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What does the audience learn from Hamlet's first soliloquy?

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What does the audience learn from Hamlet's first soliloquy? (Act 1, Scene 2) Hamlet's first soliloquy serves to inform the audience of a variety of points, most notably his perception of the past events. The function of this is to warn the audience of the tensions that may arise as a result of his insights. The audience immediately learns of Hamlet's lack of self-worth through the opening lines of his soliloquy. He wishes his "flesh would melt, thaw and resolve itself into a dew" and laments God's forbiddance of suicide. The relevance of this quote stands in creating an immediate divide between Hamlet and Claudius. The lack of confidence shown in the first quote contrasts hugely with that of his uncle, who instead of focusing on his emotions, directs his energy towards resent for another, the King of Norway, calling him "impotent and bed-rid". Whilst Hamlet appears introverted and tender, his uncle appears extroverted and full of ambition, going so far as to condemn Hamlet for "unmanly grief". ...read more.


The similarities between 'eternity' and 'everlasting', as well as Hamlet's extended metaphor of nature representing the world could be Shakespeare's way of causing the audience to note the contrast in their perceptions of both. Whilst Gertrude talks lightly of the two, thinking life and death as a common process, Hamlet rejects her view by refusing to accept that they should forget his father so soon, most powerfully shown by the quote "frailty, thy name is woman". In this case, Hamlet's first soliloquy shows the audience that both of his parents are strongly polarised in their values. Contrasts are not only established through cross-references in the character's speech, but in Hamlet's soliloquy itself. "Solid flesh" is contrasted with "dew"; "rank and gross" juxtaposed with "nature" (which is normally associated with peace and beauty); "Hyperion" with "satyr" and "I" (Hamlet) compared with "Hercules". The constant reoccurrence of contrasts serve to show the audience the extent to which Hamlet feels the natural order of the world has been reversed. ...read more.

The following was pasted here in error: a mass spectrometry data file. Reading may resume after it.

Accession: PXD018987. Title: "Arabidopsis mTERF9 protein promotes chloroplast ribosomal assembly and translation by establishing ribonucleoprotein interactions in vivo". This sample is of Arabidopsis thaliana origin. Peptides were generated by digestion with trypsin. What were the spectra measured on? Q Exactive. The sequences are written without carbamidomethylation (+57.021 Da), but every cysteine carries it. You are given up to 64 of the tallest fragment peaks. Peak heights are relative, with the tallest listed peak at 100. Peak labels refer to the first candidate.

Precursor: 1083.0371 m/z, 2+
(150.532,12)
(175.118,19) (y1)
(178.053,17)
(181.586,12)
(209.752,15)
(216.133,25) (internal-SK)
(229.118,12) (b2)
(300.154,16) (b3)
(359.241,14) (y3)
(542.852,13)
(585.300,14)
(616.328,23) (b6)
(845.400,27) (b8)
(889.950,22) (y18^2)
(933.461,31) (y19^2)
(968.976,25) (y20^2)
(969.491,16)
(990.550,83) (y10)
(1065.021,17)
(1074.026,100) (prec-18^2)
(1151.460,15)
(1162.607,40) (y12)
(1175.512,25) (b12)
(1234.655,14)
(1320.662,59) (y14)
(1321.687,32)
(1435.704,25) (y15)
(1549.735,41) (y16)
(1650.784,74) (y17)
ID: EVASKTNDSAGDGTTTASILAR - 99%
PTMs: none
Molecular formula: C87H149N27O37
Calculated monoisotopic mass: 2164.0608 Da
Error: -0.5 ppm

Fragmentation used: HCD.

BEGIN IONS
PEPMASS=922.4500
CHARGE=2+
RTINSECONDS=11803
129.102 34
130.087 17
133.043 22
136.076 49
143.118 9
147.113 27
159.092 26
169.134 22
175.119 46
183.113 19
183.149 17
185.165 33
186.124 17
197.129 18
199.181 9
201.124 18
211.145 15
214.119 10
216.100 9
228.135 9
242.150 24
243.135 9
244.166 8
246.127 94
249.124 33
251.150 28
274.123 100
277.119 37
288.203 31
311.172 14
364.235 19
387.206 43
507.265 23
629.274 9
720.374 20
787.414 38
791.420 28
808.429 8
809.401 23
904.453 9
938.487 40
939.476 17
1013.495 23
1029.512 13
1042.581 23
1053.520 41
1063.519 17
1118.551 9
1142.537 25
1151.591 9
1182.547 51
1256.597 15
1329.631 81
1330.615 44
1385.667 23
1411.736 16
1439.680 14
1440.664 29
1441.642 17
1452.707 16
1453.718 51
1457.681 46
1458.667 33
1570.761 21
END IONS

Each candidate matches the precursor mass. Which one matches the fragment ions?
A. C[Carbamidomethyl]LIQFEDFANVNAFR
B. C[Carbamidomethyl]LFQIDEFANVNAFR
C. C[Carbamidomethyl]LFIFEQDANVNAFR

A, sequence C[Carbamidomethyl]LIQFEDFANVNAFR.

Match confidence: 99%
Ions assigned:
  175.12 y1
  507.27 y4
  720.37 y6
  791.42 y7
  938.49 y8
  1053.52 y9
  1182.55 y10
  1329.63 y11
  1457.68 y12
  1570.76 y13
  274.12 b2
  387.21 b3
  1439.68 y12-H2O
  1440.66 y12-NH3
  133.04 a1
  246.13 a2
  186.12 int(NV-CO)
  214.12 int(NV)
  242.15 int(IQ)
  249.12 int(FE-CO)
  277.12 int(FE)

The last point to note when considering Shakespeare's use of time is what the audience learn from the use of foreshadowing. In the final two lines of his soliloquy, Hamlet says "It is not, nor it cannot come to good. But break, my heart, for I must hold my tongue." It is possible to suggest that Shakespeare has used dramatic irony here, for the audience will know of the presence of his father's ghost from the previous scene, and will therefore be able to predict from these final two lines that Hamlet will almost certainly not be able to 'hold his tongue', which in turn suggests that his prediction that no good will come of the marriage is very much true. In conclusion, the audience learn a huge amount from Hamlet's first soliloquy. It acts as an introduction for the tensions that may arise later on in the play by immediately setting himself aside from his mother and uncle, but also gives the audience an insight into the events that occurred prior to this, setting the scene for the events that follow. ...read more.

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